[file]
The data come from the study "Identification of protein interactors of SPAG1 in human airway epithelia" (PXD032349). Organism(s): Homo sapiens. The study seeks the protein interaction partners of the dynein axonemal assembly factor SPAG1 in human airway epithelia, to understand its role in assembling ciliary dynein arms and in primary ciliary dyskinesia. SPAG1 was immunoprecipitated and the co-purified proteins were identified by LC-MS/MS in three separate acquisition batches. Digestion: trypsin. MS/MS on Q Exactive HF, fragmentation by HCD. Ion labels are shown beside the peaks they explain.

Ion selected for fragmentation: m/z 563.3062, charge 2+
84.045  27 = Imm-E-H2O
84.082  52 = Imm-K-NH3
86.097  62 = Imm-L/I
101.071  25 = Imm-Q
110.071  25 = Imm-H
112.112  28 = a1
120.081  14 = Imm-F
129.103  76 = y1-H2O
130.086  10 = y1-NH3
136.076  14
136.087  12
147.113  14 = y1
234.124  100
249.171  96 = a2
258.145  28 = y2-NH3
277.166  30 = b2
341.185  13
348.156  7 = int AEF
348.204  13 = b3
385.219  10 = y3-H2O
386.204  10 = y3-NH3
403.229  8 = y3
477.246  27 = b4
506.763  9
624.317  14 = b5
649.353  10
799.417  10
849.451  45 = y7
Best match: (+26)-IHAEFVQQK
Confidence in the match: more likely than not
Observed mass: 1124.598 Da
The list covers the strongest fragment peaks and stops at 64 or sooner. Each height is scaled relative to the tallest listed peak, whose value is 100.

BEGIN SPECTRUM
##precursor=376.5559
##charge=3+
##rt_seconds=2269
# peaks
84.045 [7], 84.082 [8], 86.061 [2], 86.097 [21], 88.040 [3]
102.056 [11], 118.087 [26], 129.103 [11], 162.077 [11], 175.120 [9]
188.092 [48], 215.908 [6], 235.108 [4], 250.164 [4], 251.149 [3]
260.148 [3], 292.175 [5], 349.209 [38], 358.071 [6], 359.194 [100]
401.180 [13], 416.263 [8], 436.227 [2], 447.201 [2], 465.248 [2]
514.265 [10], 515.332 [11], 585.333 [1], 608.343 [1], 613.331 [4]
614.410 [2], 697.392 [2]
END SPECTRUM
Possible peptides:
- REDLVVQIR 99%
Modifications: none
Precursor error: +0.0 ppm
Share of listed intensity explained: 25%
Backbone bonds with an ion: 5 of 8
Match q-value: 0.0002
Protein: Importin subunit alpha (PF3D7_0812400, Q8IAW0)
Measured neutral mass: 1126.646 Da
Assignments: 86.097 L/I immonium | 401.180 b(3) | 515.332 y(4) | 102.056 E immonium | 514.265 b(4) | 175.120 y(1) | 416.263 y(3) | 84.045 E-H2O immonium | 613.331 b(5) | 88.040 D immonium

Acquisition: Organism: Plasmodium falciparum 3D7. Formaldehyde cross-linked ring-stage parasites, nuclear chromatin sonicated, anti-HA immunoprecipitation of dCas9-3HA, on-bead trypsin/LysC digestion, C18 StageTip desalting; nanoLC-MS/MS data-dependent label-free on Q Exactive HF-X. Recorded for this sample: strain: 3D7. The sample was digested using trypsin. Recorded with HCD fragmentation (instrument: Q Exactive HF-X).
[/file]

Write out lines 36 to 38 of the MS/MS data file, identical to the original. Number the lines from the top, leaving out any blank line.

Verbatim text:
##precursor=376.5559
##charge=3+
##rt_seconds=2269